During August 1862, Dickinson wrote only two letters that survive to give us a glimpse into her mood and concerns: her fifth letter to Thomas Wentworth Higginson (L270), discussed in a previous post, and a letter to Samuel Bowles (1826-1878), owner and editor-in-chief of the Springfield Republican and family friend of the Dickinsons, who had been touring Europe for his health since the spring. This week, we take our cue from this letter to Bowles (L272), in order to continue incorporating letters into our gathering of primary texts and to explore themes Dickinson includes in that letter.
In her letter, Dickinson expresses her longing for Bowles in terms of the changing of the seasons, from late summer to fall, and through the figure of a bee and its clover. As arthropods, bees are part of a large trove of images Dickinson's drew on frequently. Medical Entomologist Louis C. Rutledge notes that 180 of Dickinson’s 1775 poems (according to Johnson’s 1955 edition)—more than 10 %—refer to one or more arthropods, including her first poem and her last.
As an important pollinator of plants, bees are under severe threat in our time because of environmental challenges, and we wanted to bring attention to that. We also nod to a whimsical essay in Harper’s Monthly for August 1862 about “a fairy that had lost the power of vanishing” and appears in the form of cheerful crickets, another prevalent arthropod in Dickinson’s writing. With this focus, we bring attention to arthropods, explore the role and symbolism of bees in particular for Dickinson, which can be quite racy, and suggest the importance of anthropomorphism more generally in her writing.
“Authors ought to be Read and not Heard”
Springfield Republican, August 23, 1862
Progress of the War, page 1
“The great event of this week has been the transfer of Gen. McClellan’s army to Yorktown [end of the Peninsula Campaign]. Not the slightest molestation was suffered from the enemy during the perilous operation.”
How Do These Men Feel? page 4
“When a man is praised by a scoundrel he ought to suspect himself. The Memphis (Grenada) Appeal, the most malignant of all rebel sheets, praises Seymour of Connecticut, Wood of New York, Vallandigham of Ohio, and ex-president Pierce as the only true friends the South can count upon in the North.”
Mexico and the West Indies, page 4
“The steamer Columbia, from Havana, has arrived at New York. The yellow fever was decreasing, but for the past month had been very fatal.”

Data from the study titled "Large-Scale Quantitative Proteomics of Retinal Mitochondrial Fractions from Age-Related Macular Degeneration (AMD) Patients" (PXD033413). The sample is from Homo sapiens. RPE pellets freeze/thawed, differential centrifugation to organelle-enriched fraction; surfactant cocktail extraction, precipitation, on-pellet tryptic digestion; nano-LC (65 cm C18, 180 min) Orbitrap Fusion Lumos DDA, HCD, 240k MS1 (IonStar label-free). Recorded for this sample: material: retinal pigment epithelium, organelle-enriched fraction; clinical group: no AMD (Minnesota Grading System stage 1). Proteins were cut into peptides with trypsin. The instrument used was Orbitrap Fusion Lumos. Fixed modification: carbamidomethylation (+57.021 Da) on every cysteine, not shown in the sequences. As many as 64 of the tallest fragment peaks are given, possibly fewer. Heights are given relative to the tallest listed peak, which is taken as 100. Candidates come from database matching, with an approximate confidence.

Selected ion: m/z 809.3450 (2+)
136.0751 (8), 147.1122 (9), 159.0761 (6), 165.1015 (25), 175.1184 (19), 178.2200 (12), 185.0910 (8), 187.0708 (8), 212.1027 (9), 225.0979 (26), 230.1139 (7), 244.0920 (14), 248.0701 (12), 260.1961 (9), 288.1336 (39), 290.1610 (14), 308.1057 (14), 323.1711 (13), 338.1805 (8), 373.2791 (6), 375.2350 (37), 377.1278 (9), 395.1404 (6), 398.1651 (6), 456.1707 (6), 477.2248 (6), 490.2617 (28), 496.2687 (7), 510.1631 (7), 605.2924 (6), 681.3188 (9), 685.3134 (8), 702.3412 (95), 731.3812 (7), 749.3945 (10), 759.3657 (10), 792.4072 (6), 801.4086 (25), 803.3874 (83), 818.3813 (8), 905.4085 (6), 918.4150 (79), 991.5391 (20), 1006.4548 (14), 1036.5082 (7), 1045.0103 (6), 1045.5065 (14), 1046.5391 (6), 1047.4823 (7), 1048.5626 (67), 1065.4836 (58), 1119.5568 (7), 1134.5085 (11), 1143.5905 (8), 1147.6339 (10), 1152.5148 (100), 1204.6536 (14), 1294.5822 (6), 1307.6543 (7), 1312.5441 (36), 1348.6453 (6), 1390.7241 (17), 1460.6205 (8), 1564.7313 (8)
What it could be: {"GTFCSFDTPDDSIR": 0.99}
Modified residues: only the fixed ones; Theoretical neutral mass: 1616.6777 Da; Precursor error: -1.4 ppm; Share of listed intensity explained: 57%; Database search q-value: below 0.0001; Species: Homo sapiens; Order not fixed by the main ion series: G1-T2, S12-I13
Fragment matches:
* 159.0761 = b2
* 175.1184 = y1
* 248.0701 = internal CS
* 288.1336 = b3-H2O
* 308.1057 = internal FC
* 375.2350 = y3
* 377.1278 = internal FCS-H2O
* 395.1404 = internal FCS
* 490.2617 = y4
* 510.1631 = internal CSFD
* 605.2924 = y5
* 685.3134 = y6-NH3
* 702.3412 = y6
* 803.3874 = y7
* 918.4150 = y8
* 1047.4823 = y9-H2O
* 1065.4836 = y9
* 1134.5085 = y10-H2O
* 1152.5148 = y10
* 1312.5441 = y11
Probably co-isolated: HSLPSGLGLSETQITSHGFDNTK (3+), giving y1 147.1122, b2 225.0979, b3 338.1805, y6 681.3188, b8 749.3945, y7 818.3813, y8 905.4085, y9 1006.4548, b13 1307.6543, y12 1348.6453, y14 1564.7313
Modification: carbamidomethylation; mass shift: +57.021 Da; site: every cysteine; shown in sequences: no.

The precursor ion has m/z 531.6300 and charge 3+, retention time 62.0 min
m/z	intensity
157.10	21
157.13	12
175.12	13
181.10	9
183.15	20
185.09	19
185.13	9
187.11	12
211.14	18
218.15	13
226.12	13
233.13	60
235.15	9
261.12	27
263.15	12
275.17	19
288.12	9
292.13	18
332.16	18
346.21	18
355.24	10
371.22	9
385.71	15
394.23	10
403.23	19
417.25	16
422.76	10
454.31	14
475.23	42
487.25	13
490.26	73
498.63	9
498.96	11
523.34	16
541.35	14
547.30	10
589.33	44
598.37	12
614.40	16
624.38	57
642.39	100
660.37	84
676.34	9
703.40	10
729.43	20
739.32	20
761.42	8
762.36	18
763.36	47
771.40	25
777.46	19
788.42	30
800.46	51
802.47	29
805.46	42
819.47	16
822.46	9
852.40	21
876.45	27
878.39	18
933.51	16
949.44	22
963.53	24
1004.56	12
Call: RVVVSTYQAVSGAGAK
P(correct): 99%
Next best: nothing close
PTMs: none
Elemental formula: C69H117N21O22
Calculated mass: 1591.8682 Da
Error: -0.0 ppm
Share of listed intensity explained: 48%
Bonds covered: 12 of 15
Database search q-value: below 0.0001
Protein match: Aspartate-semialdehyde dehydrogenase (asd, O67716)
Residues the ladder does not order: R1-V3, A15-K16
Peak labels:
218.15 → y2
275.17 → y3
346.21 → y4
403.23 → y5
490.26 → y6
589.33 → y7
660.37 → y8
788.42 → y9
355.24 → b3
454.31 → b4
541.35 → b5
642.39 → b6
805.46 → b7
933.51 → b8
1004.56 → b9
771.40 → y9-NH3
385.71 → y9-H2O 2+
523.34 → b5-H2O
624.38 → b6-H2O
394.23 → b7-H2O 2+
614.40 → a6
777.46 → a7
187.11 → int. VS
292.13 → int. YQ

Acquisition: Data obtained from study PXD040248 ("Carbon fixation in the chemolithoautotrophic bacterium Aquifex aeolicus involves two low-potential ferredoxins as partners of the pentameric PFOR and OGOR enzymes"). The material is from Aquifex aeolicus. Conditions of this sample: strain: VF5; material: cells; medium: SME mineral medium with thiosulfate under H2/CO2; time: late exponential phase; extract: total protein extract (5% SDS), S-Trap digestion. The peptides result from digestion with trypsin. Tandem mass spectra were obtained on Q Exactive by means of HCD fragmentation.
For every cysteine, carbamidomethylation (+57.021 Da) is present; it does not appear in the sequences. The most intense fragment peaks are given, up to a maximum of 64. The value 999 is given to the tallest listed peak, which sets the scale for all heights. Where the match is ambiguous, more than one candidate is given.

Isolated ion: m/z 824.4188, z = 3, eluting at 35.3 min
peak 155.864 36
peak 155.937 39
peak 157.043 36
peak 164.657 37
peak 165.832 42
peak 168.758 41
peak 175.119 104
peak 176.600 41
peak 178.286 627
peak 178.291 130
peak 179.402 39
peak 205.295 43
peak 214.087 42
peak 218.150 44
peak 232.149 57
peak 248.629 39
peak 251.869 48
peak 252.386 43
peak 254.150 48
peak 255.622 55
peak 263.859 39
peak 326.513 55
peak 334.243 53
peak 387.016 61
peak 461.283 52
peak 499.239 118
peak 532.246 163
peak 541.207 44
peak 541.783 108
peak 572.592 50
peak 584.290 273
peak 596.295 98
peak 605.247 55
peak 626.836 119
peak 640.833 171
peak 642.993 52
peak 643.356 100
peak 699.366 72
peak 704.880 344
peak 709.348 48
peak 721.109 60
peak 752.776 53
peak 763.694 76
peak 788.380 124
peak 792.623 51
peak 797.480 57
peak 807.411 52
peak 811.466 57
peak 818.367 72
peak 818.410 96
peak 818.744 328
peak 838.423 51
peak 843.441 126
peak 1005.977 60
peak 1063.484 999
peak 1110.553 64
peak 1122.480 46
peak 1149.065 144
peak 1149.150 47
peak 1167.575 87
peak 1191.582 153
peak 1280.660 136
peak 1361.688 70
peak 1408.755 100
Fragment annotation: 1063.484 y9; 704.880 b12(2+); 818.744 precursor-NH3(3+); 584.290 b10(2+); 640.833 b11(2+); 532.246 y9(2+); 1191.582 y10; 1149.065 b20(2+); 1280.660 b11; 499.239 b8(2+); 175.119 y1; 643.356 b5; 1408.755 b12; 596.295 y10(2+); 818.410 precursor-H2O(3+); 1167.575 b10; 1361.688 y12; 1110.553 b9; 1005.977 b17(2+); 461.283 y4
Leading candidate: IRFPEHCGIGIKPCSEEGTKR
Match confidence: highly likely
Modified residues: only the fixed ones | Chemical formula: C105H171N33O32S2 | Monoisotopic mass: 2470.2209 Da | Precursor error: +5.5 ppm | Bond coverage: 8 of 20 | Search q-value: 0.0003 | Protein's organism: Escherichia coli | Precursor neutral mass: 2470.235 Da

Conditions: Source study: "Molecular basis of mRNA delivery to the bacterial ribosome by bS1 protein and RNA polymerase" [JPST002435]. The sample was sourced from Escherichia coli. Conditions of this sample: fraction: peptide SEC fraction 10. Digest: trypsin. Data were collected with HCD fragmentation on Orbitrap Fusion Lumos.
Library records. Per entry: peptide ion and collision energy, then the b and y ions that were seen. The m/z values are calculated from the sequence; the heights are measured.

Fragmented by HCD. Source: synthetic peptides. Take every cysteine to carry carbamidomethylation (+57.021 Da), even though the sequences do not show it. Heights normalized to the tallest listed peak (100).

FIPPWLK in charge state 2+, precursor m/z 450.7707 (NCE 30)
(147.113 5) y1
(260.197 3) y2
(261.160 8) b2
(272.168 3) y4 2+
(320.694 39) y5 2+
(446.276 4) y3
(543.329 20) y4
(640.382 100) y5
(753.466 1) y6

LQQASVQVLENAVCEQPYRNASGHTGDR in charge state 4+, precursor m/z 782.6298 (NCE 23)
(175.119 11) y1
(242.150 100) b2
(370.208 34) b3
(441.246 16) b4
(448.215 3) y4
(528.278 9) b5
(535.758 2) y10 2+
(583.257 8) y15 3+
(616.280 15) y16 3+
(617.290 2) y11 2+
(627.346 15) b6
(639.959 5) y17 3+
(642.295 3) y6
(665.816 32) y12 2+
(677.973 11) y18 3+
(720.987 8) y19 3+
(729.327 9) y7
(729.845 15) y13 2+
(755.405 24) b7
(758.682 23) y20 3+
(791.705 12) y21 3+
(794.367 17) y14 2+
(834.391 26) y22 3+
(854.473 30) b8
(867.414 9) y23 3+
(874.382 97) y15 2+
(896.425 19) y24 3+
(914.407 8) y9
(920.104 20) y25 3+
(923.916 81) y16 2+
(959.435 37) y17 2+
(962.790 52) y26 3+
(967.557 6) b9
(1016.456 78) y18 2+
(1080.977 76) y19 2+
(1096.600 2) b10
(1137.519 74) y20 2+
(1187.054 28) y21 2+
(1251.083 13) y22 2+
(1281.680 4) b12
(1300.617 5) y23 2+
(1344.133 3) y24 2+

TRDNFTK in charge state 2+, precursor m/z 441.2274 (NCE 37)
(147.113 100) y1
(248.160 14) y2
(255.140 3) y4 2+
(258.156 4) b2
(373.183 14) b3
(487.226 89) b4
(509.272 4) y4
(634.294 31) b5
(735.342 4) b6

Poetry, “Ministering Angels” [by Adelaide Anne Procter], page 6
Conversational Powers, page 6
“The late William Hazlitt was of opinion that authors were not fitted, generally speaking, to shine in conversation. ‘Authors ought to be read and not heard.’ Some of the greatest names in English and French literature, men who have filled books with an eloquence and truth that defy oblivion, were mere mutes before their fellow men. They had golden ingots, which, in the privacy of home, they could convert into coin bearing an impress that would insure universal currency; but they could not, on the spur of the moment, produce the farthings current in the marketplace.”
Book, Authors, and Arts, page 7
“A French novel is often an odd compound of fiction and philosophy; but when it is the work of a master, like Victor Hugo, each of these qualities is admirable in its own way. His philosophy is always piquant and readable and raises a thousand questions where it answers one. He drops here a theory and there an epigram, here a sketch from fancy and there a photograph from life, and then puts them all aside for the moment, or rather mingles them all, as he plunges into one of the most exciting stories of the day.”
Hampshire Gazette, August 26, 1862
Literary: Poems of Mrs. Browning, page 1
“Mrs. Elizabeth Barrett Browning ‘as a poet, stands among women unrivaled and alone. In passionate tenderness, in capriciousness of imagination, freshness of feeling, vigor of thought, wealth of ideas and loftiness of soul, her poetry stands alone amongst all that has ever been written by women.’ That opinion, comprehensive in its flattery, we readily adopt in lieu of any praises of our own.”
Amherst, page 3
“The enrolled militia of Amherst number a little more than 400, making the chance for a draft one in ten.”
Harper’s Monthly, August 1862
Tommatoo, page 325
“A fairy that had lost the power of vanishing, and was obliged to remain ever-present, doing continual good; a cricket on the hearth, chirping through heat and cold; an animated amulet, sovereign against misfortune; a Santa Claus, without the wrinkles, but young and beautiful, choosing the darkest moments to leap right into one’s heart, and drop there the prettiest moral playthings to gladden and make gay—such, in my humble opinion, was Tommatoo.”